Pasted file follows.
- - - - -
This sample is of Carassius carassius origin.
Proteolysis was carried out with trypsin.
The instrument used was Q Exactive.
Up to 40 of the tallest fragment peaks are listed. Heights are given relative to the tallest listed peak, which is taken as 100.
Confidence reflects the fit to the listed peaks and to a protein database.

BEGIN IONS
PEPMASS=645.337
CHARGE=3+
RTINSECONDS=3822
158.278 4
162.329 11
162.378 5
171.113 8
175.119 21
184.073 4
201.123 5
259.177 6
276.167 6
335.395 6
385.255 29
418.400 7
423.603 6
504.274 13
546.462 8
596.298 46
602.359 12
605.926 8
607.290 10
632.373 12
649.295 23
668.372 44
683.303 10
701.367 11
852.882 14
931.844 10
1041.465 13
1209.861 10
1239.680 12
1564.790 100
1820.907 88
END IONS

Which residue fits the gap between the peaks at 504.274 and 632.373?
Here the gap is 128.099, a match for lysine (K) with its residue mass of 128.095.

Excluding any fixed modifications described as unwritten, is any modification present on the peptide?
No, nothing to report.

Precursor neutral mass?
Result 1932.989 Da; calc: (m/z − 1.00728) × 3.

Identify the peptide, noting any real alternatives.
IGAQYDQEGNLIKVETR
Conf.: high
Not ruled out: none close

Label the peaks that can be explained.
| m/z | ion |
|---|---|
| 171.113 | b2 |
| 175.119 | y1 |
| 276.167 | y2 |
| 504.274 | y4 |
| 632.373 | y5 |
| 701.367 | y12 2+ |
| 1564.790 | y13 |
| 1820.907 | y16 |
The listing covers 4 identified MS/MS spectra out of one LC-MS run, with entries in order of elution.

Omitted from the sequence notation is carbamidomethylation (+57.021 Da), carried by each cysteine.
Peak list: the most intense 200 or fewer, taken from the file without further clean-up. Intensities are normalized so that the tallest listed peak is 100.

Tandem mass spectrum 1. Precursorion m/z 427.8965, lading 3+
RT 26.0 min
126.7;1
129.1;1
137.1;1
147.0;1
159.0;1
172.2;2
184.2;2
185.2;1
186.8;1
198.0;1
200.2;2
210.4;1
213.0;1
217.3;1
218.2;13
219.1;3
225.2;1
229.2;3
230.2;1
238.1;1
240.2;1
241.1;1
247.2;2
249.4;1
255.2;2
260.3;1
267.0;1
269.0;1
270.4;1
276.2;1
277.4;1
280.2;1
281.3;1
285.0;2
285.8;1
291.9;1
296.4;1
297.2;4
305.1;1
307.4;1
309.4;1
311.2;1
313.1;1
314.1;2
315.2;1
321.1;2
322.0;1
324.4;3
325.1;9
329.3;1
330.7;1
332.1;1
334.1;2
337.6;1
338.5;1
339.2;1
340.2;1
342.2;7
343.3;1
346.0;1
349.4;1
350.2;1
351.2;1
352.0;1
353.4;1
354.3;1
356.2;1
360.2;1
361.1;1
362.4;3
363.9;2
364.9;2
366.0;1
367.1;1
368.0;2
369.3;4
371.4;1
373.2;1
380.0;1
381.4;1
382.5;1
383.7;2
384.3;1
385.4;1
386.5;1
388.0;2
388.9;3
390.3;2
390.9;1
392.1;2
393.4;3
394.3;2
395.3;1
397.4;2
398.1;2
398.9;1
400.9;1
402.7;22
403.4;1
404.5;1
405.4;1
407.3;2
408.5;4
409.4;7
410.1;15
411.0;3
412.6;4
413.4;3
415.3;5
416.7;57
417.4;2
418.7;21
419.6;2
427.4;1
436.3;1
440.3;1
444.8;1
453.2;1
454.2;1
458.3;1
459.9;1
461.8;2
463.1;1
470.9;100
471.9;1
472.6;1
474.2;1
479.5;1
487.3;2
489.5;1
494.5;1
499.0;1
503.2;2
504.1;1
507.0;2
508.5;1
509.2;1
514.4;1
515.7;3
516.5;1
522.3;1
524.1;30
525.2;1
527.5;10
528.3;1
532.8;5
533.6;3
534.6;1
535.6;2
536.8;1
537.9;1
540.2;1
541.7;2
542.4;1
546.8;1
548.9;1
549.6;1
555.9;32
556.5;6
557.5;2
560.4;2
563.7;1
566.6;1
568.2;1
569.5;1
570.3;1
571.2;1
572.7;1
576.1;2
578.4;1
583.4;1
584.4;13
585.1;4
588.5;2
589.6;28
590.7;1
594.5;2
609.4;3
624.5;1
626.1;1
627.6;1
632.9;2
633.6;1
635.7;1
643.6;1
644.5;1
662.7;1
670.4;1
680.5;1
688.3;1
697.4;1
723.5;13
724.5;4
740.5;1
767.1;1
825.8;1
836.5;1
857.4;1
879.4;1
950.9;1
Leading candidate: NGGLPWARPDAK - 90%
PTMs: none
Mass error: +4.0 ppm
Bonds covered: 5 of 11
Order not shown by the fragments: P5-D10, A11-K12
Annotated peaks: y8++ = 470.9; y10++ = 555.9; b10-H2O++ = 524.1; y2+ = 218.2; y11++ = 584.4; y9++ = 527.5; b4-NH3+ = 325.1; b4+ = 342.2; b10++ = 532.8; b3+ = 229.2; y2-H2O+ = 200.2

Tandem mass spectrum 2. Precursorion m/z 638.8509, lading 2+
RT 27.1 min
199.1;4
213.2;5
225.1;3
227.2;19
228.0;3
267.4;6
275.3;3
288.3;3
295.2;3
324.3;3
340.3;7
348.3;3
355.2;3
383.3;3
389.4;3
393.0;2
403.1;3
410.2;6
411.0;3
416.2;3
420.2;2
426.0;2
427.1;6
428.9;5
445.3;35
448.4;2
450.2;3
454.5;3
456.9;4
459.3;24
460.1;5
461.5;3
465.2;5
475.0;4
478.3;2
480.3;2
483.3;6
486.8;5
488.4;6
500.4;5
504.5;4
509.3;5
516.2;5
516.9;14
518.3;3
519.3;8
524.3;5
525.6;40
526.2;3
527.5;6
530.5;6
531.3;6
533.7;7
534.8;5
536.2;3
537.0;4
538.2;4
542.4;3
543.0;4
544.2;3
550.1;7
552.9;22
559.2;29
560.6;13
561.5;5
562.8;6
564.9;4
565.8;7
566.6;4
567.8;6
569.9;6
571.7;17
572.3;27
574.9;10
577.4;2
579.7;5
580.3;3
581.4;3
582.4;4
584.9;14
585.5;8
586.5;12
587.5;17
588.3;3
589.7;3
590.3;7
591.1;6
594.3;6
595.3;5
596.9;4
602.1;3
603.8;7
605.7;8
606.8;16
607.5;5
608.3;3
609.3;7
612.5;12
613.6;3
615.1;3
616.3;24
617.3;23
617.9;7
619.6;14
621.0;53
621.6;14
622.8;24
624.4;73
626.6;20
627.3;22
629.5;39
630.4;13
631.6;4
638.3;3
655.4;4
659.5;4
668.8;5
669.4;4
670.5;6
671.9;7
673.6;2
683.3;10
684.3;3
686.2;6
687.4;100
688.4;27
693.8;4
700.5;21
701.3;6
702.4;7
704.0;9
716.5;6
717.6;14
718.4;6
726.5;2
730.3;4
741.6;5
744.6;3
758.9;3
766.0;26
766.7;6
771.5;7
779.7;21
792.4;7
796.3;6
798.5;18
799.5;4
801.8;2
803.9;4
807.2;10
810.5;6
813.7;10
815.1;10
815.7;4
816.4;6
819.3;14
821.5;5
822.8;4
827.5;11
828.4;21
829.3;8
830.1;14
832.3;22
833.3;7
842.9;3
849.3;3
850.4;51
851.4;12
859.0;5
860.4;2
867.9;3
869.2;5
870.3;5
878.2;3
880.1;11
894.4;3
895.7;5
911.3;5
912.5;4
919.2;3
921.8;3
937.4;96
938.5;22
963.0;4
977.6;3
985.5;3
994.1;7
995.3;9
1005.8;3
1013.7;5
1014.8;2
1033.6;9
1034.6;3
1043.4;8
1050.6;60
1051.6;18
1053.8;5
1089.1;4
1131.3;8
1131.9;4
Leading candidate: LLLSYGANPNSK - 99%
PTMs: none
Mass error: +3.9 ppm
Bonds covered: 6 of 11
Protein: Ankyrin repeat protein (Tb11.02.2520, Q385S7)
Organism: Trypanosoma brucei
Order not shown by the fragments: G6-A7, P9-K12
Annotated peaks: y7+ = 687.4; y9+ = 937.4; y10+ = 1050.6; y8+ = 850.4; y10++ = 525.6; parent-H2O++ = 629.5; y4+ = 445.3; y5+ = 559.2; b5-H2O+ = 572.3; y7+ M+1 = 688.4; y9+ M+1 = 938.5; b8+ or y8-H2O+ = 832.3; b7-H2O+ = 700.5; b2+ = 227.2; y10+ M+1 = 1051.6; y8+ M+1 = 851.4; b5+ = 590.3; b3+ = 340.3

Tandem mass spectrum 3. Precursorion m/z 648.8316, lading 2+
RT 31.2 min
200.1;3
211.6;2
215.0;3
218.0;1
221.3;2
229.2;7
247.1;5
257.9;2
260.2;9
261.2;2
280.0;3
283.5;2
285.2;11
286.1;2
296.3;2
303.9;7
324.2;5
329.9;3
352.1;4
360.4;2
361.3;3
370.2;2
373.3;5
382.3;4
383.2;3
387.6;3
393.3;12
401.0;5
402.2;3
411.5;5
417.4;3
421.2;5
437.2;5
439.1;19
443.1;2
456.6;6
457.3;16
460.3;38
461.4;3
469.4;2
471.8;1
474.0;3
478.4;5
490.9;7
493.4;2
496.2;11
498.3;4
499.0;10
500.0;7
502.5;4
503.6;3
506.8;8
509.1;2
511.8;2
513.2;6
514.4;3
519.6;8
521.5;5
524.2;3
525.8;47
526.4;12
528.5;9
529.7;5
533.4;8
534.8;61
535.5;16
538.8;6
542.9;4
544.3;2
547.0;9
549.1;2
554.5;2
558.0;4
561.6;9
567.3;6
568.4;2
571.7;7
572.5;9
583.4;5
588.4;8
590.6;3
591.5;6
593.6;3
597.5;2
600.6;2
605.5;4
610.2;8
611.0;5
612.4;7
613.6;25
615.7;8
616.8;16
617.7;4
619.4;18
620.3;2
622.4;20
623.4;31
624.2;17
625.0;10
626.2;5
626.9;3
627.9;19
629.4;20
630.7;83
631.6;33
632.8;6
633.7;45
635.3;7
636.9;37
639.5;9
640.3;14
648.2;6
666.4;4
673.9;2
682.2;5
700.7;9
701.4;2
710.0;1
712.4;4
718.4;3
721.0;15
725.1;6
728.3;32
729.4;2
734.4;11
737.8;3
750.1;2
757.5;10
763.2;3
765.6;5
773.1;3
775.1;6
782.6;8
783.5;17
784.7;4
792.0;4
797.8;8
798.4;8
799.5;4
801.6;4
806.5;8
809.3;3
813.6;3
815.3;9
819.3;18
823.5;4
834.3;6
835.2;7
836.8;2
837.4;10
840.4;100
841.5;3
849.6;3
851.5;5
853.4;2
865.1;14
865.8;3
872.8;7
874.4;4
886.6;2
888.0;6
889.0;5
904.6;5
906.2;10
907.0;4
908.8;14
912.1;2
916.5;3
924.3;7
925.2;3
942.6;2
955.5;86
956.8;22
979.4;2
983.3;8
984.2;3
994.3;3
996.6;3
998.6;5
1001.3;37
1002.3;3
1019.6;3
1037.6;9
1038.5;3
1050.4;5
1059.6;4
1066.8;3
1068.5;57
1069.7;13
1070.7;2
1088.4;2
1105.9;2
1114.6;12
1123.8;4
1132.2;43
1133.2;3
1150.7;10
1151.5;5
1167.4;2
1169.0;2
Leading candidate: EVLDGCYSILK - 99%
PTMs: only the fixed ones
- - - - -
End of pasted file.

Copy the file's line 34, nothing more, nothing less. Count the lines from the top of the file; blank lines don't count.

852.882 14